As you may or may not know, being an American dairy farmer comes with its challenges. One of the biggest challenges in my opinion has not to do with the long hours and hard labor involved, but with the price of milk. Milk prices are, well, they’re complicated. There’s an equation which determines the price of milk per hundredweight which I can’t quite wrap my pretty little head around, but I know that it exists and whether you know it or not, it affects us all. In summary, the price-of-milk equation involves the relative simplicity of supply and demand plus the addition of government and private interference (in the form of regulations and subsidies) in order to keep costs down for public consumption (often with little regard for the farmers or their families). That’s the dumb-dumb, dummy Matt Hart version of the story. If you require more explanation, do a little digging. There’s a lot of information out there on the web. To give you a teeny, tiny example of what I’m talking about though, read on (otherwise, skip to the part about the cheeses which I can assure you, is close at hand!). In 1959, the year Bob bought the dairy farm, the retail price of one gallon of milk was around a buck ($1.01 to be exact). Today, that same quantity of milk costs four to five times the retail amount it did in 1959, and according to this week’s open Daily Dairy report, milk was traded at $1.79 per gallon here in North Carolina (around 43% of that milks retail value depending of course on what quality milk you buy and where you buy it). Relative to other American industries, this is not a great example of economic growth, nor is it a positive model for economic sustainability for the average American family farmer (subsidies or not) when compared against the not-so-slow, but steady rise in the cost of living.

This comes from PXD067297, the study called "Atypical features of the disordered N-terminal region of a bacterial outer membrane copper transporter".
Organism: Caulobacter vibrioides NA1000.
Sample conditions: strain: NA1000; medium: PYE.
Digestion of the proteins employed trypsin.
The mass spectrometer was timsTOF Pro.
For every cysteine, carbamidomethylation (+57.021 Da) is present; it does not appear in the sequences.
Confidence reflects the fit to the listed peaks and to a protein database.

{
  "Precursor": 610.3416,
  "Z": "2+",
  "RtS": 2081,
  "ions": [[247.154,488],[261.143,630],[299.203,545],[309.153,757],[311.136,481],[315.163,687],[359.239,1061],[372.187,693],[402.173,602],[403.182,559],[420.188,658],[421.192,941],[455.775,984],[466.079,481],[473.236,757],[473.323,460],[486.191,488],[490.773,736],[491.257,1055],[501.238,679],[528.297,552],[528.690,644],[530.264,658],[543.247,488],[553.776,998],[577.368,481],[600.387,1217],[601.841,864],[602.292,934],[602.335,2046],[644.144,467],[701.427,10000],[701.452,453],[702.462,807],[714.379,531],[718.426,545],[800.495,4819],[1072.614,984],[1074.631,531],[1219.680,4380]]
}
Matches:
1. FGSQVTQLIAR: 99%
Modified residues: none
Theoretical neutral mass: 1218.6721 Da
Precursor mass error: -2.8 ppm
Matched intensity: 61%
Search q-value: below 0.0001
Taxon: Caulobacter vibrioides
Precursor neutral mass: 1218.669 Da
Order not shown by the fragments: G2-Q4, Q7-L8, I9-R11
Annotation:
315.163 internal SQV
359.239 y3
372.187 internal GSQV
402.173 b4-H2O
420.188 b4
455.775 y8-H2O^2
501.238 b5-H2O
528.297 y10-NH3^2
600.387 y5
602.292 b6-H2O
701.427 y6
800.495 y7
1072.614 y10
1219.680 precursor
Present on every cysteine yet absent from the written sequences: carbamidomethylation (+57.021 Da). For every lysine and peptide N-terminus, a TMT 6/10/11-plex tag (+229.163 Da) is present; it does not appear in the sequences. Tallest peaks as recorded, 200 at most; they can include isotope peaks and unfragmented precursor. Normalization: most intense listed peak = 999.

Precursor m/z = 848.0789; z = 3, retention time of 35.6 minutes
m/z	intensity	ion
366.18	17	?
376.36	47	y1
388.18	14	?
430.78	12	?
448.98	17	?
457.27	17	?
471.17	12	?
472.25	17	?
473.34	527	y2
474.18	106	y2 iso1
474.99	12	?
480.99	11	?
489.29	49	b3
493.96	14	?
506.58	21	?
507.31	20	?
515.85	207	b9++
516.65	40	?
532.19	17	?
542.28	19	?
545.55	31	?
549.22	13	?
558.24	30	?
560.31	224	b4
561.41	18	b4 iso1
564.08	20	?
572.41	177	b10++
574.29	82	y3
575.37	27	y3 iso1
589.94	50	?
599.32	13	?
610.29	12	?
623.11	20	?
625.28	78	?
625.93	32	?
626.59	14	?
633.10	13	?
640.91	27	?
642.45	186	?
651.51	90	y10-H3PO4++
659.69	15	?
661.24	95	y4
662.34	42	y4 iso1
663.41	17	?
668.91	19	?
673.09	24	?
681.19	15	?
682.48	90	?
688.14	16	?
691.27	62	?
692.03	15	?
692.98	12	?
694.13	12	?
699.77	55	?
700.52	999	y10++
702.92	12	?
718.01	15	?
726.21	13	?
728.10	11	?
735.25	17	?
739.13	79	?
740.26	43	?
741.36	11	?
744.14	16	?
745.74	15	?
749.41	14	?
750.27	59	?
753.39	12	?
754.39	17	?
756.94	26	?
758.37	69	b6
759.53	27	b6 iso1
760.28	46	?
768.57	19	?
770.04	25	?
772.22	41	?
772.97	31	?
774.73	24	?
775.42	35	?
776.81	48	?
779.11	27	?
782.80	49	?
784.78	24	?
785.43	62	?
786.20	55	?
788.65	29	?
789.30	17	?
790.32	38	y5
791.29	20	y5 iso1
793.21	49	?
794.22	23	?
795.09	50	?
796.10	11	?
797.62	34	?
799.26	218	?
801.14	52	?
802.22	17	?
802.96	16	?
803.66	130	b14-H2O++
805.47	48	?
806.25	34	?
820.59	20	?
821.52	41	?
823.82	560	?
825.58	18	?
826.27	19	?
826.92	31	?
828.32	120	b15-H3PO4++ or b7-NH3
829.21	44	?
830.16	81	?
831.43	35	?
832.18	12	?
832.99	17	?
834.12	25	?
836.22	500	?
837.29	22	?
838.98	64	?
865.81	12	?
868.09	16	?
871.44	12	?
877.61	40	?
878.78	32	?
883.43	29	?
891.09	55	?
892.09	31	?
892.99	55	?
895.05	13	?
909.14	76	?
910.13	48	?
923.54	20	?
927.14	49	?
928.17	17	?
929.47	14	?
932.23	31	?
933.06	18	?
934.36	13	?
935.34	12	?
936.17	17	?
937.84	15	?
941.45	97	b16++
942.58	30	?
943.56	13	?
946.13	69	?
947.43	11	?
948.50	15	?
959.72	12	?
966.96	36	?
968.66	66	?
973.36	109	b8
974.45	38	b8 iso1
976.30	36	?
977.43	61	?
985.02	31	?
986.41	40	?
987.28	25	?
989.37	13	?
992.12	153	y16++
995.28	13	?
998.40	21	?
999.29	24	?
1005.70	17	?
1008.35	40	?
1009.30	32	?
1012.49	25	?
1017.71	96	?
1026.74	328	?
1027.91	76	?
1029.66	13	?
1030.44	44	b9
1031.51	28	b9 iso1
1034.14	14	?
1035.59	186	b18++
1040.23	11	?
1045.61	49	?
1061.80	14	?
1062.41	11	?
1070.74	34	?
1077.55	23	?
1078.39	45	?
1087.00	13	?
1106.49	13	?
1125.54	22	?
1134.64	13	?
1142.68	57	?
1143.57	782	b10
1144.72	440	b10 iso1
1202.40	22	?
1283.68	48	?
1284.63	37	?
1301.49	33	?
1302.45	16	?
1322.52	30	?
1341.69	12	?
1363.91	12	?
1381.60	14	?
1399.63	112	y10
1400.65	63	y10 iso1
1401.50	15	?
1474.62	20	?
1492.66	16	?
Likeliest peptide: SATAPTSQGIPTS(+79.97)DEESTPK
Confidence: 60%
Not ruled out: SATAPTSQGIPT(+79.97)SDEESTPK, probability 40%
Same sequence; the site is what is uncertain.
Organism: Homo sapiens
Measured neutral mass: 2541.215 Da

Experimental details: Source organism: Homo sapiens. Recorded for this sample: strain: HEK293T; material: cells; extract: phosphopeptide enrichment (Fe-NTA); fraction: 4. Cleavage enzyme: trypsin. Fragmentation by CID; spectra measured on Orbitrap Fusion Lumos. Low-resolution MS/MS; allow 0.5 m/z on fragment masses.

What follows are some really basic comparisons illustrating some of the many increases in cost of living over that same 55-year span:

1)       As already mentioned, the price of milk went from $1.01 per gallon in 1959 to $3.99 or as much as $4.99 per gallon in 2014 for conventional Grade A milk (that’s four to five times as much).